Independent contractors are common in Singapore. Unfortunately, they can be designated as misclassified employees when not used properly—something governments around the world are cracking down on.
There have been 160 cases over the past three years in Singapore, where workers who were originally classified as independent contractors were eventually deemed to be employees. While not every case of misclassification remains unnoticed by the courts, if employers are found guilty of misclassifications, it exposes them to a wide range of different risks that they would do well to avoid at all costs.
However, it is fairly easy to mitigate independent contractor risks in Singapore by keeping a few rules in mind.
How to Avoid Independent Contractor Risks in Singapore
International companies operating in Singapore must also deal with foreign entity risks. The Companies Act of Singapore states that a foreign company that conducts business in the country must register its presence. The firm is subject to government action if they have a physical (real) site that is not registered but is managed by someone associated with their company, whether it be an employee or independent contractor.
Operating a permanent establishment subjects firms to additional taxes and failing to register could result in hefty fines and other financial violations.
Misclassified Contractor Risks Increase Over Time
When an independent contractor is deemed to have an employment relationship with a firm, that independent contractor will be reclassified as an employee. This comes with a host of financial liabilities and complications. First, the employer must comply with all labor laws that protect employees, most of which function retroactively. This includes contribution arrears to the Central Provident Fund, Singapore’s comprehensive savings plan for retirement, health care, and housing. Authorities often add interest to these back payments. Moreover, the employer will also be exposed to retroactive, vicarious liability for the duration of the employment relationship.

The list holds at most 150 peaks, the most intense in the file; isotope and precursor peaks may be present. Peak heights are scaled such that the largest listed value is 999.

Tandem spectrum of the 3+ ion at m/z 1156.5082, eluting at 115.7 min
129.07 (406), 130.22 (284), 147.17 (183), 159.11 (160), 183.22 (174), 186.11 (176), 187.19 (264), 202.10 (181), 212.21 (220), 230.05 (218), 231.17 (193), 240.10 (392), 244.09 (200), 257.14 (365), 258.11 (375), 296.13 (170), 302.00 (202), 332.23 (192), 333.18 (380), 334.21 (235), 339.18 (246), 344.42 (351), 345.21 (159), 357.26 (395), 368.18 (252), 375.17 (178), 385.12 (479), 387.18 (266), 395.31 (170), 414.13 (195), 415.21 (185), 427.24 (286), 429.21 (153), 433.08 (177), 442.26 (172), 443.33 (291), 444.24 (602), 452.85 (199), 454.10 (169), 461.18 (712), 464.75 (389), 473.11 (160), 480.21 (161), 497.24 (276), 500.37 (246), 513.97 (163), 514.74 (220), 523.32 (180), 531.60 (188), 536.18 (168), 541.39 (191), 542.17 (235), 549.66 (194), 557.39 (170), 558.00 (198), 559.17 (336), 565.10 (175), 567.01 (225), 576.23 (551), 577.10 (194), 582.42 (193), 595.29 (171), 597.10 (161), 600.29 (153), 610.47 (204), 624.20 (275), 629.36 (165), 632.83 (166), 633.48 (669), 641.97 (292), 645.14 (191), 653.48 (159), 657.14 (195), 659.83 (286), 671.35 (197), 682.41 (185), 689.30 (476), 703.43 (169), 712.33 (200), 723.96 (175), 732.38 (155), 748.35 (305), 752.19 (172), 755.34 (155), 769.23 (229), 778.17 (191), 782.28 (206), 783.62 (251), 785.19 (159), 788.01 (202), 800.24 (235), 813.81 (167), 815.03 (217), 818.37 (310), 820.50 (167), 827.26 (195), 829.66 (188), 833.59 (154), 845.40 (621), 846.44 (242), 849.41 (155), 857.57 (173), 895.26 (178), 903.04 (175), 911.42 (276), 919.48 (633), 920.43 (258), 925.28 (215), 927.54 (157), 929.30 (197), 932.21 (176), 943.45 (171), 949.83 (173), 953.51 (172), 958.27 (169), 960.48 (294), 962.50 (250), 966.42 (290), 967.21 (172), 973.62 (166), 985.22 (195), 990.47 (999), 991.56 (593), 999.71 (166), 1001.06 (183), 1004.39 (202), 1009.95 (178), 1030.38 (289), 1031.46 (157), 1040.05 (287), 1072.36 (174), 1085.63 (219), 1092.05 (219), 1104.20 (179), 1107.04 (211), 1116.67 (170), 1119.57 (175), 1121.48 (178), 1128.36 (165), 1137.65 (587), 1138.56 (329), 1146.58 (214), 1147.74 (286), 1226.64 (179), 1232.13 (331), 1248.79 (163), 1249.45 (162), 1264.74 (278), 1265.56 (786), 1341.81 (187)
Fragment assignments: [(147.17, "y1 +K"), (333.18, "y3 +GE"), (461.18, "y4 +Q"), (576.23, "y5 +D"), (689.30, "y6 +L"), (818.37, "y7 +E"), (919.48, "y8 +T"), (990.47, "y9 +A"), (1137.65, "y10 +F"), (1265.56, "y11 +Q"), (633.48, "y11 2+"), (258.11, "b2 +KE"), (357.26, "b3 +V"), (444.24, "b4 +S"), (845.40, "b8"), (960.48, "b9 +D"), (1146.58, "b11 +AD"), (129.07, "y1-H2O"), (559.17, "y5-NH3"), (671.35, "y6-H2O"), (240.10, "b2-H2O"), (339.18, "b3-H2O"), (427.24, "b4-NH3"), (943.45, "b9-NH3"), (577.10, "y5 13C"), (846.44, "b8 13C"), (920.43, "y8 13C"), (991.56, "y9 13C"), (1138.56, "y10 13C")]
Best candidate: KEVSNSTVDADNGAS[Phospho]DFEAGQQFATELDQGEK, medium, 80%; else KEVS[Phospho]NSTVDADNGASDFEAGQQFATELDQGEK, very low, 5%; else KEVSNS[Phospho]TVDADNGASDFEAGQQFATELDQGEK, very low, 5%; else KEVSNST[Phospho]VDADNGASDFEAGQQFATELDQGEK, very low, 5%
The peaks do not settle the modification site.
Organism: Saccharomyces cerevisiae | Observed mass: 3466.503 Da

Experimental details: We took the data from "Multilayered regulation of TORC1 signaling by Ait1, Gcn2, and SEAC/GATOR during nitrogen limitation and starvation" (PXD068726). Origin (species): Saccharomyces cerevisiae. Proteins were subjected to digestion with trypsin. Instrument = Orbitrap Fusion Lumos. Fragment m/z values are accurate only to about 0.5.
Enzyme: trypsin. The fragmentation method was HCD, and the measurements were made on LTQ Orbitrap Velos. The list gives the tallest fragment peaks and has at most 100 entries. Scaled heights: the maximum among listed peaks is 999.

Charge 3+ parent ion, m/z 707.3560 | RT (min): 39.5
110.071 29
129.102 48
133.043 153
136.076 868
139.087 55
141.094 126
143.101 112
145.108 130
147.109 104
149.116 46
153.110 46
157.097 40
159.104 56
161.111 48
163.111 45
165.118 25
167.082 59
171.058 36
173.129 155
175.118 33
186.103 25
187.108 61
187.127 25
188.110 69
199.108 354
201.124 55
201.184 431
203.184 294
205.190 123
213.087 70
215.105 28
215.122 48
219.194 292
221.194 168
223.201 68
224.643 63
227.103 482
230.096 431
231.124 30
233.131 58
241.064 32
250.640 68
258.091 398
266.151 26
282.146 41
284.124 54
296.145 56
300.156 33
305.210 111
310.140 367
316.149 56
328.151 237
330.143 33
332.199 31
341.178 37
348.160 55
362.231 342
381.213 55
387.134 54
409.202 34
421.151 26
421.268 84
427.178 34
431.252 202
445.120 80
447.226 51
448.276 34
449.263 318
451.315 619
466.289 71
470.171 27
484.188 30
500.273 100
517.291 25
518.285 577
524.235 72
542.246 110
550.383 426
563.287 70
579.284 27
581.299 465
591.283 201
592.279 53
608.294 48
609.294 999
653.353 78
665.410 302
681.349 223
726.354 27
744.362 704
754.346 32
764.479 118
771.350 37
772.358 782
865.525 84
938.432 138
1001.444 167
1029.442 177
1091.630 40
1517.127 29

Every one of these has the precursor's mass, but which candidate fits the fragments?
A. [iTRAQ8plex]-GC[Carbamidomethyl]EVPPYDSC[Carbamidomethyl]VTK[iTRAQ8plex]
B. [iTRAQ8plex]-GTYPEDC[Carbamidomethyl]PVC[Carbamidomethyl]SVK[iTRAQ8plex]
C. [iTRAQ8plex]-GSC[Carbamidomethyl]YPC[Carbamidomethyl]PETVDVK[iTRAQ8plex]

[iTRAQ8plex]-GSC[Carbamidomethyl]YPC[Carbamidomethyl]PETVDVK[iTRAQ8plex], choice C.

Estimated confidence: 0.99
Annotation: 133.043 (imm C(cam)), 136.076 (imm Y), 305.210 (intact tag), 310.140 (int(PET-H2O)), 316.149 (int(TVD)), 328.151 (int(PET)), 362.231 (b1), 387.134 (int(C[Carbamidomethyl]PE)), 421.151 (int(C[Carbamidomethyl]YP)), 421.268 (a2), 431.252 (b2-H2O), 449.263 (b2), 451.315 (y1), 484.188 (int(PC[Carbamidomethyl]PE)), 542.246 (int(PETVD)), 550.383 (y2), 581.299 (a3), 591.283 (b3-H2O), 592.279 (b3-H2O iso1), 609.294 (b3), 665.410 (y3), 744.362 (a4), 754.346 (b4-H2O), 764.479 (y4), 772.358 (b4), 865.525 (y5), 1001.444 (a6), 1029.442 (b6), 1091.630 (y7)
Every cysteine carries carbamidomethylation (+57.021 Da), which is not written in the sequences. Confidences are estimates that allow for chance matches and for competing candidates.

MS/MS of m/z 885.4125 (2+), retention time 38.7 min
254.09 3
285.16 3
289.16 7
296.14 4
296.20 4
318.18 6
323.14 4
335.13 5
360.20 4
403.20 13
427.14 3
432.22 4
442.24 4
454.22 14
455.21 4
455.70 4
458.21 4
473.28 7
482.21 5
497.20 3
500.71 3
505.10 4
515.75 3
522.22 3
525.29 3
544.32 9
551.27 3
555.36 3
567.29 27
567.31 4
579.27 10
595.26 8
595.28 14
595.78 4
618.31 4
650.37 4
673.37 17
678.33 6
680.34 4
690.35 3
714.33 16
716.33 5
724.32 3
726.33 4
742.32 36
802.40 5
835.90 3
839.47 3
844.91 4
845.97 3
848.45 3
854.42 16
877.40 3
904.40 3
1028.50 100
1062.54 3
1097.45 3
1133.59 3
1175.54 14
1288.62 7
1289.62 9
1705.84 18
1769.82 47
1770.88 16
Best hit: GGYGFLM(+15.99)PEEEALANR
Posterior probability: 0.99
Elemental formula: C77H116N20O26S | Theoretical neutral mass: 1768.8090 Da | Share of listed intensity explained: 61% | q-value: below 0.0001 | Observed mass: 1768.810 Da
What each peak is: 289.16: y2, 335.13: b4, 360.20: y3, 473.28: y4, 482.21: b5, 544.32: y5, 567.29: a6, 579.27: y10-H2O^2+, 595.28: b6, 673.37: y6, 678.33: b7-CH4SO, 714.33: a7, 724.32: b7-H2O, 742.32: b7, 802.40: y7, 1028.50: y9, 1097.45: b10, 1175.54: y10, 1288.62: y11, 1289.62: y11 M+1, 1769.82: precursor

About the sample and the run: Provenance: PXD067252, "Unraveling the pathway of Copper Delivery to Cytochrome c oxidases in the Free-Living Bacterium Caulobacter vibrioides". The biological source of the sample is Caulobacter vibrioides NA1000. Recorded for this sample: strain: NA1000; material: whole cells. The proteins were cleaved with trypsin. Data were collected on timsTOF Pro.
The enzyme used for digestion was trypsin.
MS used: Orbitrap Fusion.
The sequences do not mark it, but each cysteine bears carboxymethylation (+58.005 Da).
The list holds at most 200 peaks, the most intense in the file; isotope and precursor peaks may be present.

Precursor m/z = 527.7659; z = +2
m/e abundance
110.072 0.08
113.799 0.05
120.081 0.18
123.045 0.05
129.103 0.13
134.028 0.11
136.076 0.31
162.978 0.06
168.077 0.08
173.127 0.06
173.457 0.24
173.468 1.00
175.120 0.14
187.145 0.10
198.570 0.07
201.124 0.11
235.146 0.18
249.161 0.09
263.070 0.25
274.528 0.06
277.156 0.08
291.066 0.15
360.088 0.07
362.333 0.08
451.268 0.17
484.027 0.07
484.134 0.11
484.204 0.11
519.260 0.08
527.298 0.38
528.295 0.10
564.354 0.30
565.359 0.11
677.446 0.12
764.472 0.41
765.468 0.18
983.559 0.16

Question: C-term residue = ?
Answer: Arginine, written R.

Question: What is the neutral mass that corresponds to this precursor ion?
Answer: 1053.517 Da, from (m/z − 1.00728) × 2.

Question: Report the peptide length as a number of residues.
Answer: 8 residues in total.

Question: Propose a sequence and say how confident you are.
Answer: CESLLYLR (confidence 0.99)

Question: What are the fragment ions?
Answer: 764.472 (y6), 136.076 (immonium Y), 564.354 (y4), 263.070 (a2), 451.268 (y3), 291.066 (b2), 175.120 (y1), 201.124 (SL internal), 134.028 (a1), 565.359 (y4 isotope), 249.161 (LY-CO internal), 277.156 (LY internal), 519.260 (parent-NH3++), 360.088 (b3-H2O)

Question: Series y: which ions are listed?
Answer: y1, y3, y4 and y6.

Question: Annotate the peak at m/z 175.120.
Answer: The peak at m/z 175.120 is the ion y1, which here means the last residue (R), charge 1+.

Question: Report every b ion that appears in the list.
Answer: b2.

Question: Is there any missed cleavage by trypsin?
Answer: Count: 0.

The offending employer would also have to provide converted employees statutory benefits. This includes but is not limited to:
- Annual leave
- Paid medical leave
- Holiday pay
- Overtime pay
- Termination protection
Additional discretionary benefits provided to other employees, such as bonuses, must also be provided the converted employee. Finally, the converted employee can sue for additional damages.
Go Global with an Experienced Expansion Partner and Avoid Independent Contractor Risks Altogether
Because of these risks, many companies that expand into Singapore partner with an International Professional Employer Organization (PEO) like Velocity Global to make sure the process goes as smoothly as possible. Instead of hiring independent contractors, Velocity Global can help you source and compliantly hire in Singapore (or one of the more than 185 countries in which our global expansion capabilities apply) to ensure proper worker classification.